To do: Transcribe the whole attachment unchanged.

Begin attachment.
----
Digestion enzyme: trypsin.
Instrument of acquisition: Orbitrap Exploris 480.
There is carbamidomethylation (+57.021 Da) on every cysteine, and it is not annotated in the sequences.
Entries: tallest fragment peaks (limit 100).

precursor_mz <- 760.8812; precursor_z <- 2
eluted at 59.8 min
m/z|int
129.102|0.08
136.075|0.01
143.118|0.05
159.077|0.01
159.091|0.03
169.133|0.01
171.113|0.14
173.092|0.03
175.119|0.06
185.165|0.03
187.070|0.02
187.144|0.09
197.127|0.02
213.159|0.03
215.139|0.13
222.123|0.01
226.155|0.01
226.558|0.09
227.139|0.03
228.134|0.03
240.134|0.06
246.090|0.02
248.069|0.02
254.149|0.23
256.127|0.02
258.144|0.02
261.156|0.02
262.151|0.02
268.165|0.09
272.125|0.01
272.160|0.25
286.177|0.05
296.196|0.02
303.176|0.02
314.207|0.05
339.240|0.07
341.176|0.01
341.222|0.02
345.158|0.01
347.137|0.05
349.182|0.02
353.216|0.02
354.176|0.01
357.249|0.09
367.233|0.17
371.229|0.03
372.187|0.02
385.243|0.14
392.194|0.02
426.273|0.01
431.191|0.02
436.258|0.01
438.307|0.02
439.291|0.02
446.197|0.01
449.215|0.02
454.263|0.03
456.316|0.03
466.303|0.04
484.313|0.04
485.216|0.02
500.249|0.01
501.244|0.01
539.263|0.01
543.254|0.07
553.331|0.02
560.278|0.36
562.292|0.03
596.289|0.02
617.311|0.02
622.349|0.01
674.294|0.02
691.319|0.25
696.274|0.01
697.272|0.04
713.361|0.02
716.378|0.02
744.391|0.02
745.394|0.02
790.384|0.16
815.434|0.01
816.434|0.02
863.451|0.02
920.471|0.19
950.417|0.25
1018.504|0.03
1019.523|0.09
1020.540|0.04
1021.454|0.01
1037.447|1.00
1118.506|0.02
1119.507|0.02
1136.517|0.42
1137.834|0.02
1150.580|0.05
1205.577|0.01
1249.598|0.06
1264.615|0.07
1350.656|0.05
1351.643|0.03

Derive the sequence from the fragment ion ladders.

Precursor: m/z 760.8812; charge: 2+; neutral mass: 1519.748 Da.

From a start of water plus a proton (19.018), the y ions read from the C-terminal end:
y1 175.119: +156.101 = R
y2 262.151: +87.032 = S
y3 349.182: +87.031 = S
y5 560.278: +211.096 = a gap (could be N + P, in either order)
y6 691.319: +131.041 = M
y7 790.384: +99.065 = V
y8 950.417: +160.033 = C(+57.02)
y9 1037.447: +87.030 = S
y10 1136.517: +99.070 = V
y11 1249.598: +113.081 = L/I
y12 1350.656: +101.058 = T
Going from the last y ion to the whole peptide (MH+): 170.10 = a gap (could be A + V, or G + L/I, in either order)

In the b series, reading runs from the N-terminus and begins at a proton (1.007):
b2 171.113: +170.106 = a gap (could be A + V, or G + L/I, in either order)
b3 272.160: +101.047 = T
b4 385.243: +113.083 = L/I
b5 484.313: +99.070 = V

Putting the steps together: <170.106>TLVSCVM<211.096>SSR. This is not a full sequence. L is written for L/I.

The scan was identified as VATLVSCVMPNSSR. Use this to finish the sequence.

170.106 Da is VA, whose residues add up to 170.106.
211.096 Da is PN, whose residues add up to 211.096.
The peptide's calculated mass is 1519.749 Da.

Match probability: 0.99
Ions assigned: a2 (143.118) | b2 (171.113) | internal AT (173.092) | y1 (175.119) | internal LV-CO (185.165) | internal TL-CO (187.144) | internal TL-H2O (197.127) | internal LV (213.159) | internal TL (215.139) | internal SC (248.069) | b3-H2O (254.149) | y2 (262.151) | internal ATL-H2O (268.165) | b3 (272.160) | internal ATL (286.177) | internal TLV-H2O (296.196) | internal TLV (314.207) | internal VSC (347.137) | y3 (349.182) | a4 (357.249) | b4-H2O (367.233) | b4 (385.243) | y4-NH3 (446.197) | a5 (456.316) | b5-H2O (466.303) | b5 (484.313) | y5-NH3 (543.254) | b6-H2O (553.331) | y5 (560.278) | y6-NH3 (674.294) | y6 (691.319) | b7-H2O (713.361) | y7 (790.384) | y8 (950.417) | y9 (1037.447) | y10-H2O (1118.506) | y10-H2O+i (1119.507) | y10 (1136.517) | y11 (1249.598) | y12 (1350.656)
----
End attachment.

Digestion enzyme: trypsin.
Instrument of acquisition: Orbitrap Exploris 480.
There is carbamidomethylation (+57.021 Da) on every cysteine, and it is not annotated in the sequences.
Entries: tallest fragment peaks (limit 100).

precursor_mz <- 760.8812; precursor_z <- 2
eluted at 59.8 min
m/z|int
129.102|0.08
136.075|0.01
143.118|0.05
159.077|0.01
159.091|0.03
169.133|0.01
171.113|0.14
173.092|0.03
175.119|0.06
185.165|0.03
187.070|0.02
187.144|0.09
197.127|0.02
213.159|0.03
215.139|0.13
222.123|0.01
226.155|0.01
226.558|0.09
227.139|0.03
228.134|0.03
240.134|0.06
246.090|0.02
248.069|0.02
254.149|0.23
256.127|0.02
258.144|0.02
261.156|0.02
262.151|0.02
268.165|0.09
272.125|0.01
272.160|0.25
286.177|0.05
296.196|0.02
303.176|0.02
314.207|0.05
339.240|0.07
341.176|0.01
341.222|0.02
345.158|0.01
347.137|0.05
349.182|0.02
353.216|0.02
354.176|0.01
357.249|0.09
367.233|0.17
371.229|0.03
372.187|0.02
385.243|0.14
392.194|0.02
426.273|0.01
431.191|0.02
436.258|0.01
438.307|0.02
439.291|0.02
446.197|0.01
449.215|0.02
454.263|0.03
456.316|0.03
466.303|0.04
484.313|0.04
485.216|0.02
500.249|0.01
501.244|0.01
539.263|0.01
543.254|0.07
553.331|0.02
560.278|0.36
562.292|0.03
596.289|0.02
617.311|0.02
622.349|0.01
674.294|0.02
691.319|0.25
696.274|0.01
697.272|0.04
713.361|0.02
716.378|0.02
744.391|0.02
745.394|0.02
790.384|0.16
815.434|0.01
816.434|0.02
863.451|0.02
920.471|0.19
950.417|0.25
1018.504|0.03
1019.523|0.09
1020.540|0.04
1021.454|0.01
1037.447|1.00
1118.506|0.02
1119.507|0.02
1136.517|0.42
1137.834|0.02
1150.580|0.05
1205.577|0.01
1249.598|0.06
1264.615|0.07
1350.656|0.05
1351.643|0.03

Derive the sequence from the fragment ion ladders.

Precursor: m/z 760.8812; charge: 2+; neutral mass: 1519.748 Da.

From a start of water plus a proton (19.018), the y ions read from the C-terminal end:
y1 175.119: +156.101 = R
y2 262.151: +87.032 = S
y3 349.182: +87.031 = S
y5 560.278: +211.096 = a gap (could be N + P, in either order)
y6 691.319: +131.041 = M
y7 790.384: +99.065 = V
y8 950.417: +160.033 = C(+57.02)
y9 1037.447: +87.030 = S
y10 1136.517: +99.070 = V
y11 1249.598: +113.081 = L/I
y12 1350.656: +101.058 = T
Going from the last y ion to the whole peptide (MH+): 170.10 = a gap (could be A + V, or G + L/I, in either order)

In the b series, reading runs from the N-terminus and begins at a proton (1.007):
b2 171.113: +170.106 = a gap (could be A + V, or G + L/I, in either order)
b3 272.160: +101.047 = T
b4 385.243: +113.083 = L/I
b5 484.313: +99.070 = V

Putting the steps together: <170.106>TLVSCVM<211.096>SSR. This is not a full sequence. L is written for L/I.

The scan was identified as VATLVSCVMPNSSR. Use this to finish the sequence.

170.106 Da is VA, whose residues add up to 170.106.
211.096 Da is PN, whose residues add up to 211.096.
The peptide's calculated mass is 1519.749 Da.

Match probability: 0.99
Ions assigned: a2 (143.118) | b2 (171.113) | internal AT (173.092) | y1 (175.119) | internal LV-CO (185.165) | internal TL-CO (187.144) | internal TL-H2O (197.127) | internal LV (213.159) | internal TL (215.139) | internal SC (248.069) | b3-H2O (254.149) | y2 (262.151) | internal ATL-H2O (268.165) | b3 (272.160) | internal ATL (286.177) | internal TLV-H2O (296.196) | internal TLV (314.207) | internal VSC (347.137) | y3 (349.182) | a4 (357.249) | b4-H2O (367.233) | b4 (385.243) | y4-NH3 (446.197) | a5 (456.316) | b5-H2O (466.303) | b5 (484.313) | y5-NH3 (543.254) | b6-H2O (553.331) | y5 (560.278) | y6-NH3 (674.294) | y6 (691.319) | b7-H2O (713.361) | y7 (790.384) | y8 (950.417) | y9 (1037.447) | y10-H2O (1118.506) | y10-H2O+i (1119.507) | y10 (1136.517) | y11 (1249.598) | y12 (1350.656)